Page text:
On ad pricing, Condé Nast bows to the reality of digital
Digital media companies may aspire to be the “Condé Nast of the Web,” a nod to the publishing house’s standard-setting reportage and photography — and, often unspoken, its ability to charge fat premiums.
But like all publishers, it’s had to adjust as readers and advertisers migrate online, a theme that likely is the focus of the company’s latest visit by consultants. In a nod to the brutal price competition on the Web, the company has also broken with its longstanding tradition of not negotiating rates. The move to show flexibility on rates is also, unsurprisingly, a move that draws cheers from buyers, although it can also be seen as more depressing evidence of the vast commoditization force digital is for all publishers.
“Condé Nast is off the rate card,” said Barry Lowenthal, president of The Media Kitchen. “They’re willing to negotiate. I was having lunch with a Condé Nast publisher, and one of the first things he said was, ‘If price is an issue, we can talk about that.’ You never would have talked about that in the past.”
Another buyer, who asked to remain anonymous, put it more harshly, saying that at a time when the industry and market are “changing at neck-breaking speed,” Condé Nast is “consistently one step behind.”
“They are making all the right moves but not necessarily keeping pace to compete,” the buyer said, referring to the publisher’s deals to distribute its content on other platforms like Apple and Facebook. “We can buy these audiences more efficiently on other sites that have the scale and better targeting capabilities.”
Lowenthal said that he appreciates Condé Nast’s steady commitment to quality, in-depth journalism. But some titles still have separate print and digital reps, which complicates buying across platforms. And with advertisers able to buy programmatically, Condé Nast no longer has a monopoly on the affluent consumer, he noted. (Condé Nast does have a private marketplace, a tactic that lets publishers take advantage of programmatic’s efficiencies but gives them control over who can bid on the inventory.)
But in pricing and other areas, there’s still a long way to go for the company to be competitive with digital natives, buyers also say.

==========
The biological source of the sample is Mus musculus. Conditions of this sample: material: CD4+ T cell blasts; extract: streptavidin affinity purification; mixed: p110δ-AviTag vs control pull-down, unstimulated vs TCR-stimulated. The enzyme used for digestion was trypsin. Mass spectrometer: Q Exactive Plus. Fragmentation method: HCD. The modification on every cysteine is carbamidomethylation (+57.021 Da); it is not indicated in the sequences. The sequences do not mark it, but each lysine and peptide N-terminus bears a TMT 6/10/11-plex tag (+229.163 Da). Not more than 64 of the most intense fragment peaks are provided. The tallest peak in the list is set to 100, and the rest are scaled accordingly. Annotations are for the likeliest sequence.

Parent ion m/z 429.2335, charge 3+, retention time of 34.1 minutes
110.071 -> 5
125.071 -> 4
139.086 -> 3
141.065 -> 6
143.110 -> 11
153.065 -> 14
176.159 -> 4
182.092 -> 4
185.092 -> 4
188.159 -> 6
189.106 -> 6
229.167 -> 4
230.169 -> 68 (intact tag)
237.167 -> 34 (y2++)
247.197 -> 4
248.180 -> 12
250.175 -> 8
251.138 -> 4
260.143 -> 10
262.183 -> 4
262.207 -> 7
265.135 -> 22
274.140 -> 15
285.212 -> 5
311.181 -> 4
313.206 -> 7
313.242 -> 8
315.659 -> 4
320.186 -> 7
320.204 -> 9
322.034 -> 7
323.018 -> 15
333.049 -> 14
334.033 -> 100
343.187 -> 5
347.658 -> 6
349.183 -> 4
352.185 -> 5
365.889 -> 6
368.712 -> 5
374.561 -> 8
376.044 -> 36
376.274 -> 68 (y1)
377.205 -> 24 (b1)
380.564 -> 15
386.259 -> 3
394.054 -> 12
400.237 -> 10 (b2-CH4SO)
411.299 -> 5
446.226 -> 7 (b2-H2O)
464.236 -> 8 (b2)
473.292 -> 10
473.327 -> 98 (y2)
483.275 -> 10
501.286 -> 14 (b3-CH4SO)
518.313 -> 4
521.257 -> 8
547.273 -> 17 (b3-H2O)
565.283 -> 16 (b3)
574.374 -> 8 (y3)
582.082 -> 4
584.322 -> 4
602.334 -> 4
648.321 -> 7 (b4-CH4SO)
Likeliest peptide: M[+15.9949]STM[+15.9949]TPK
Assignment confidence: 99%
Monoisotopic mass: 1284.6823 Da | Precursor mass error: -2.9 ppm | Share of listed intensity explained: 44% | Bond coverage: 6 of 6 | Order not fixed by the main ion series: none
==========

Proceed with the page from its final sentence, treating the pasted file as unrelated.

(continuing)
“While they are negotiating, it’s more rigid,” said Nicole Estebanell, senior vp, group media director at DigitasLBi. “The price point can be a barrier.”
Like other publishers, Condé is focused on efficiency through integrated publishing systems: It’s migrating its titles to a common CMS, for instance.
It is also looking for new revenue opportunities. The company has introduced 23 Stories, a native ad platform that, in a big break with industry orthodoxy, lets advertisers use the company’s editorial staffers to produce ads.
“What they’re doing right now with 23 Stories is a really smart way and progressive shift from where they’ve been,” Gian LaVecchia, managing partner and digital content marketing lead for MEC North America. “That whole proposition is about bringing those two sides together and bringing that to brands. That’s a fairly aggressive step forward, and I like that. And that steps across the portfolio. It’s designed to address silos.”
While 23 Stories was a good step, the company faces fierce competition from pure-play digital publishers that are introducing new ad offerings on a daily basis and bring more pricing flexibility, though, said Allison Howald, senior vp and managing director at PHD. “In order to not merely survive but rather thrive, Condé Nast will need to provide premium experiences that are competitively priced,” she said.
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